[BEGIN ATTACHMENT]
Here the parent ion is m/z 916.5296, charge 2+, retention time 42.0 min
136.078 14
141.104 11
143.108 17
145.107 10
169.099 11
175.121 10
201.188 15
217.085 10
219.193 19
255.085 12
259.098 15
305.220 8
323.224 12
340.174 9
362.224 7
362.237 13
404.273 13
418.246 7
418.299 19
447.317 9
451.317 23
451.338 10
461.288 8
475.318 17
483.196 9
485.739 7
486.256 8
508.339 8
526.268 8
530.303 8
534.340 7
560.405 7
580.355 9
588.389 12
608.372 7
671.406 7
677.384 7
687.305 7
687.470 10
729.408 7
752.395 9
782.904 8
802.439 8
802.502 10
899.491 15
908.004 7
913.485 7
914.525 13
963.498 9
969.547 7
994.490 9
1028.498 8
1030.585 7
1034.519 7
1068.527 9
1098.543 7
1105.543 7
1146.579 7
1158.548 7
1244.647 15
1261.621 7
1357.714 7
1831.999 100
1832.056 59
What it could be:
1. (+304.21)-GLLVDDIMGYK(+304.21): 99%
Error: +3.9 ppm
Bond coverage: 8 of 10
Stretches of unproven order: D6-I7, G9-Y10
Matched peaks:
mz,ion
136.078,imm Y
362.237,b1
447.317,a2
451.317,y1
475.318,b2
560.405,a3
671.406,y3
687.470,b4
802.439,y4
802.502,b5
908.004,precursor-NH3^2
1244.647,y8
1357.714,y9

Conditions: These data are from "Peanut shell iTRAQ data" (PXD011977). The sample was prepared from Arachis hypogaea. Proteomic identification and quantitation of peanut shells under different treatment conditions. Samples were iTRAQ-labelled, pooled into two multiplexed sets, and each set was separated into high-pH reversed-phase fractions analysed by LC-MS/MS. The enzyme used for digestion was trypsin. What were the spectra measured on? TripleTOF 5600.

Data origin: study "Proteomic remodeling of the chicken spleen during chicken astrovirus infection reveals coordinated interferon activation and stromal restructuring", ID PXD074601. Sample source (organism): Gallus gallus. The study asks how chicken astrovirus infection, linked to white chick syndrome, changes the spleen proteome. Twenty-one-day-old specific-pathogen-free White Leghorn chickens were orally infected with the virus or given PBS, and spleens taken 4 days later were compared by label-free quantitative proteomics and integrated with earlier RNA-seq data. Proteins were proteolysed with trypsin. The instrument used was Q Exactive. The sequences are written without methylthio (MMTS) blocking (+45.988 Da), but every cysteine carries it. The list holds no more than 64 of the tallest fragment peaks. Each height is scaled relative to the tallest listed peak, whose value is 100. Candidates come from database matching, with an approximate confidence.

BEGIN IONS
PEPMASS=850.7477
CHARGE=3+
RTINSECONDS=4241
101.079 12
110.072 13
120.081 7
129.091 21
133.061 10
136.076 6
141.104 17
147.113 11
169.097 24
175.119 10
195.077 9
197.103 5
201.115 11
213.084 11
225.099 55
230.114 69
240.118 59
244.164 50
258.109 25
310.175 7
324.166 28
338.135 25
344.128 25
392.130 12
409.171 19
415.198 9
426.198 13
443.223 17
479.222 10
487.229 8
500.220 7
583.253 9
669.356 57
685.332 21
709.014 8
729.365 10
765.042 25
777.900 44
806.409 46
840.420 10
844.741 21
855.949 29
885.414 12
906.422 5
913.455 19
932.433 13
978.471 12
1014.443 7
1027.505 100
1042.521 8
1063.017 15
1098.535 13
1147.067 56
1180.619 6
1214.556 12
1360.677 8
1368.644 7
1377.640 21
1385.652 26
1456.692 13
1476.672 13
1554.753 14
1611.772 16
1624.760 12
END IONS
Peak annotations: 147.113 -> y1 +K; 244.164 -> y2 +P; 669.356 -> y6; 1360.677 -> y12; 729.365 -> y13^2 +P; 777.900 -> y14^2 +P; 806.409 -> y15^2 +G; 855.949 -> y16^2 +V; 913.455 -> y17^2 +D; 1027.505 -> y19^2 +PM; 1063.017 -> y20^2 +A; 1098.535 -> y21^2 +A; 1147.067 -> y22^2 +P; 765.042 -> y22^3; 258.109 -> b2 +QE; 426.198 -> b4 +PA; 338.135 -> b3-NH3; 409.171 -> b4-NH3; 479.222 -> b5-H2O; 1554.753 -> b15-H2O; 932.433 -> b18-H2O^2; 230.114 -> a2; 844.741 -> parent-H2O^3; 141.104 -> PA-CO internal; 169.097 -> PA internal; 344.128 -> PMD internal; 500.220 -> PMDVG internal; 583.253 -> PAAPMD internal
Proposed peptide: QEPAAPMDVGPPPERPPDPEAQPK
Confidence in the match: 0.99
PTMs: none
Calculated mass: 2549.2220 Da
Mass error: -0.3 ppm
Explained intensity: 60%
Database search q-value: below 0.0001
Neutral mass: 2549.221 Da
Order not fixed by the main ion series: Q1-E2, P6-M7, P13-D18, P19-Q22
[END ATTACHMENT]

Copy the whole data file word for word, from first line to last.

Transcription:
Here the parent ion is m/z 916.5296, charge 2+, retention time 42.0 min
136.078 14
141.104 11
143.108 17
145.107 10
169.099 11
175.121 10
201.188 15
217.085 10
219.193 19
255.085 12
259.098 15
305.220 8
323.224 12
340.174 9
362.224 7
362.237 13
404.273 13
418.246 7
418.299 19
447.317 9
451.317 23
451.338 10
461.288 8
475.318 17
483.196 9
485.739 7
486.256 8
508.339 8
526.268 8
530.303 8
534.340 7
560.405 7
580.355 9
588.389 12
608.372 7
671.406 7
677.384 7
687.305 7
687.470 10
729.408 7
752.395 9
782.904 8
802.439 8
802.502 10
899.491 15
908.004 7
913.485 7
914.525 13
963.498 9
969.547 7
994.490 9
1028.498 8
1030.585 7
1034.519 7
1068.527 9
1098.543 7
1105.543 7
1146.579 7
1158.548 7
1244.647 15
1261.621 7
1357.714 7
1831.999 100
1832.056 59
What it could be:
1. (+304.21)-GLLVDDIMGYK(+304.21): 99%
Error: +3.9 ppm
Bond coverage: 8 of 10
Stretches of unproven order: D6-I7, G9-Y10
Matched peaks:
mz,ion
136.078,imm Y
362.237,b1
447.317,a2
451.317,y1
475.318,b2
560.405,a3
671.406,y3
687.470,b4
802.439,y4
802.502,b5
908.004,precursor-NH3^2
1244.647,y8
1357.714,y9

Conditions: These data are from "Peanut shell iTRAQ data" (PXD011977). The sample was prepared from Arachis hypogaea. Proteomic identification and quantitation of peanut shells under different treatment conditions. Samples were iTRAQ-labelled, pooled into two multiplexed sets, and each set was separated into high-pH reversed-phase fractions analysed by LC-MS/MS. The enzyme used for digestion was trypsin. What were the spectra measured on? TripleTOF 5600.

Data origin: study "Proteomic remodeling of the chicken spleen during chicken astrovirus infection reveals coordinated interferon activation and stromal restructuring", ID PXD074601. Sample source (organism): Gallus gallus. The study asks how chicken astrovirus infection, linked to white chick syndrome, changes the spleen proteome. Twenty-one-day-old specific-pathogen-free White Leghorn chickens were orally infected with the virus or given PBS, and spleens taken 4 days later were compared by label-free quantitative proteomics and integrated with earlier RNA-seq data. Proteins were proteolysed with trypsin. The instrument used was Q Exactive. The sequences are written without methylthio (MMTS) blocking (+45.988 Da), but every cysteine carries it. The list holds no more than 64 of the tallest fragment peaks. Each height is scaled relative to the tallest listed peak, whose value is 100. Candidates come from database matching, with an approximate confidence.

BEGIN IONS
PEPMASS=850.7477
CHARGE=3+
RTINSECONDS=4241
101.079 12
110.072 13
120.081 7
129.091 21
133.061 10
136.076 6
141.104 17
147.113 11
169.097 24
175.119 10
195.077 9
197.103 5
201.115 11
213.084 11
225.099 55
230.114 69
240.118 59
244.164 50
258.109 25
310.175 7
324.166 28
338.135 25
344.128 25
392.130 12
409.171 19
415.198 9
426.198 13
443.223 17
479.222 10
487.229 8
500.220 7
583.253 9
669.356 57
685.332 21
709.014 8
729.365 10
765.042 25
777.900 44
806.409 46
840.420 10
844.741 21
855.949 29
885.414 12
906.422 5
913.455 19
932.433 13
978.471 12
1014.443 7
1027.505 100
1042.521 8
1063.017 15
1098.535 13
1147.067 56
1180.619 6
1214.556 12
1360.677 8
1368.644 7
1377.640 21
1385.652 26
1456.692 13
1476.672 13
1554.753 14
1611.772 16
1624.760 12
END IONS
Peak annotations: 147.113 -> y1 +K; 244.164 -> y2 +P; 669.356 -> y6; 1360.677 -> y12; 729.365 -> y13^2 +P; 777.900 -> y14^2 +P; 806.409 -> y15^2 +G; 855.949 -> y16^2 +V; 913.455 -> y17^2 +D; 1027.505 -> y19^2 +PM; 1063.017 -> y20^2 +A; 1098.535 -> y21^2 +A; 1147.067 -> y22^2 +P; 765.042 -> y22^3; 258.109 -> b2 +QE; 426.198 -> b4 +PA; 338.135 -> b3-NH3; 409.171 -> b4-NH3; 479.222 -> b5-H2O; 1554.753 -> b15-H2O; 932.433 -> b18-H2O^2; 230.114 -> a2; 844.741 -> parent-H2O^3; 141.104 -> PA-CO internal; 169.097 -> PA internal; 344.128 -> PMD internal; 500.220 -> PMDVG internal; 583.253 -> PAAPMD internal
Proposed peptide: QEPAAPMDVGPPPERPPDPEAQPK
Confidence in the match: 0.99
PTMs: none
Calculated mass: 2549.2220 Da
Mass error: -0.3 ppm
Explained intensity: 60%
Database search q-value: below 0.0001
Neutral mass: 2549.221 Da
Order not fixed by the main ion series: Q1-E2, P6-M7, P13-D18, P19-Q22